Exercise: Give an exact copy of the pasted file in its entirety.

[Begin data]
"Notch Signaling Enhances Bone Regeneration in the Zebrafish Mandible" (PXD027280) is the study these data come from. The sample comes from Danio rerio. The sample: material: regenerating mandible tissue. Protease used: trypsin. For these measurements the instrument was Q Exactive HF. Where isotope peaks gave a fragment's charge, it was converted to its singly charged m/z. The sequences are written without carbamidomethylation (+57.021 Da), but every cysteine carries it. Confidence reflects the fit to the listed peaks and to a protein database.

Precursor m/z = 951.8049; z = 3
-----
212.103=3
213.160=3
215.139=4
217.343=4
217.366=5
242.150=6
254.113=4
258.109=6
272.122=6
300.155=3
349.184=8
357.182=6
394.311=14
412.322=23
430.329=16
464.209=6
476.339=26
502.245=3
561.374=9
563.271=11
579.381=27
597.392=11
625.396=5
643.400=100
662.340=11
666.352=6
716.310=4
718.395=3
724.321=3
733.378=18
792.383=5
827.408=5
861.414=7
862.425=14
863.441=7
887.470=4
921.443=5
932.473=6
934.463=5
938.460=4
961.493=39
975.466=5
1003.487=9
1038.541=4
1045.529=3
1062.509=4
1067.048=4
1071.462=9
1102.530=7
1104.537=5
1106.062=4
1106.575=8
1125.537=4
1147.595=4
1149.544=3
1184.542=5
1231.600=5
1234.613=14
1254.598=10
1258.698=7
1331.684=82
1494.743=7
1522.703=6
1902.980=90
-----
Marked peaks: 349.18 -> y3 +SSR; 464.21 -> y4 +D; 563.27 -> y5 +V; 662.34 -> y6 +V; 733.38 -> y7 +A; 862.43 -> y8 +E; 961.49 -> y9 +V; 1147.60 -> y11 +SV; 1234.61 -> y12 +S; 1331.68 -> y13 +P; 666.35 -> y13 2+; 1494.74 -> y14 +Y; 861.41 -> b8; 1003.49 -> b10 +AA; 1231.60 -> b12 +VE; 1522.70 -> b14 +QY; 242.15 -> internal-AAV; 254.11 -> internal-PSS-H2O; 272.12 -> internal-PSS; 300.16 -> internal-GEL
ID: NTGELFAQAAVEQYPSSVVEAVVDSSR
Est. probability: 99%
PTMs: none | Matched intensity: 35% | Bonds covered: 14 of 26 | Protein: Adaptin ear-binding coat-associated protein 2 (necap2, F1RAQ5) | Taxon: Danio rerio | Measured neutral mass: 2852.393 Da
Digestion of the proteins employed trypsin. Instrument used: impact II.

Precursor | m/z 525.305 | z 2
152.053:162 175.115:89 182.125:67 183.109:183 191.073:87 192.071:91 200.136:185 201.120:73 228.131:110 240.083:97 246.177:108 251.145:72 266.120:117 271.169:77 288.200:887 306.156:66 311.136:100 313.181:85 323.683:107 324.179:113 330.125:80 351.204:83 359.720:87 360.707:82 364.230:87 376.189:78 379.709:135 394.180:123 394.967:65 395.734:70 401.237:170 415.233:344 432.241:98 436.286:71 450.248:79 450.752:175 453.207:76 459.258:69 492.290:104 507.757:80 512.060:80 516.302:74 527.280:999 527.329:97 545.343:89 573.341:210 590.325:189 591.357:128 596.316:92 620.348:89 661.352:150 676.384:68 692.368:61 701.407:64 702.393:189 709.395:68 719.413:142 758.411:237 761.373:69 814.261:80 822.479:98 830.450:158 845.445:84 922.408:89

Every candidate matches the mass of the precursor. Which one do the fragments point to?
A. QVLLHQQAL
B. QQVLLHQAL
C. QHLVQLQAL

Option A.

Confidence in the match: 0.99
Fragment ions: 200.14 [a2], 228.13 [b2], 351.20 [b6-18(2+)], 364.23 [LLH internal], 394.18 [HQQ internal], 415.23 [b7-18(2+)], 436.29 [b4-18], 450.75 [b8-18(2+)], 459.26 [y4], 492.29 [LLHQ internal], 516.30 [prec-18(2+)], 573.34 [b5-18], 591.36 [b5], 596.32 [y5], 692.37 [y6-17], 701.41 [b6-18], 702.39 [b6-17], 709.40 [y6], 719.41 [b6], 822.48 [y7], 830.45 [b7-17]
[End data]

"Notch Signaling Enhances Bone Regeneration in the Zebrafish Mandible" (PXD027280) is the study these data come from. The sample comes from Danio rerio. The sample: material: regenerating mandible tissue. Protease used: trypsin. For these measurements the instrument was Q Exactive HF. Where isotope peaks gave a fragment's charge, it was converted to its singly charged m/z. The sequences are written without carbamidomethylation (+57.021 Da), but every cysteine carries it. Confidence reflects the fit to the listed peaks and to a protein database.

Precursor m/z = 951.8049; z = 3
-----
212.103=3
213.160=3
215.139=4
217.343=4
217.366=5
242.150=6
254.113=4
258.109=6
272.122=6
300.155=3
349.184=8
357.182=6
394.311=14
412.322=23
430.329=16
464.209=6
476.339=26
502.245=3
561.374=9
563.271=11
579.381=27
597.392=11
625.396=5
643.400=100
662.340=11
666.352=6
716.310=4
718.395=3
724.321=3
733.378=18
792.383=5
827.408=5
861.414=7
862.425=14
863.441=7
887.470=4
921.443=5
932.473=6
934.463=5
938.460=4
961.493=39
975.466=5
1003.487=9
1038.541=4
1045.529=3
1062.509=4
1067.048=4
1071.462=9
1102.530=7
1104.537=5
1106.062=4
1106.575=8
1125.537=4
1147.595=4
1149.544=3
1184.542=5
1231.600=5
1234.613=14
1254.598=10
1258.698=7
1331.684=82
1494.743=7
1522.703=6
1902.980=90
-----
Marked peaks: 349.18 -> y3 +SSR; 464.21 -> y4 +D; 563.27 -> y5 +V; 662.34 -> y6 +V; 733.38 -> y7 +A; 862.43 -> y8 +E; 961.49 -> y9 +V; 1147.60 -> y11 +SV; 1234.61 -> y12 +S; 1331.68 -> y13 +P; 666.35 -> y13 2+; 1494.74 -> y14 +Y; 861.41 -> b8; 1003.49 -> b10 +AA; 1231.60 -> b12 +VE; 1522.70 -> b14 +QY; 242.15 -> internal-AAV; 254.11 -> internal-PSS-H2O; 272.12 -> internal-PSS; 300.16 -> internal-GEL
ID: NTGELFAQAAVEQYPSSVVEAVVDSSR
Est. probability: 99%
PTMs: none | Matched intensity: 35% | Bonds covered: 14 of 26 | Protein: Adaptin ear-binding coat-associated protein 2 (necap2, F1RAQ5) | Taxon: Danio rerio | Measured neutral mass: 2852.393 Da
Digestion of the proteins employed trypsin. Instrument used: impact II.

Precursor | m/z 525.305 | z 2
152.053:162 175.115:89 182.125:67 183.109:183 191.073:87 192.071:91 200.136:185 201.120:73 228.131:110 240.083:97 246.177:108 251.145:72 266.120:117 271.169:77 288.200:887 306.156:66 311.136:100 313.181:85 323.683:107 324.179:113 330.125:80 351.204:83 359.720:87 360.707:82 364.230:87 376.189:78 379.709:135 394.180:123 394.967:65 395.734:70 401.237:170 415.233:344 432.241:98 436.286:71 450.248:79 450.752:175 453.207:76 459.258:69 492.290:104 507.757:80 512.060:80 516.302:74 527.280:999 527.329:97 545.343:89 573.341:210 590.325:189 591.357:128 596.316:92 620.348:89 661.352:150 676.384:68 692.368:61 701.407:64 702.393:189 709.395:68 719.413:142 758.411:237 761.373:69 814.261:80 822.479:98 830.450:158 845.445:84 922.408:89

Every candidate matches the mass of the precursor. Which one do the fragments point to?
A. QVLLHQQAL
B. QQVLLHQAL
C. QHLVQLQAL

Option A.

Confidence in the match: 0.99
Fragment ions: 200.14 [a2], 228.13 [b2], 351.20 [b6-18(2+)], 364.23 [LLH internal], 394.18 [HQQ internal], 415.23 [b7-18(2+)], 436.29 [b4-18], 450.75 [b8-18(2+)], 459.26 [y4], 492.29 [LLHQ internal], 516.30 [prec-18(2+)], 573.34 [b5-18], 591.36 [b5], 596.32 [y5], 692.37 [y6-17], 701.41 [b6-18], 702.39 [b6-17], 709.40 [y6], 719.41 [b6], 822.48 [y7], 830.45 [b7-17]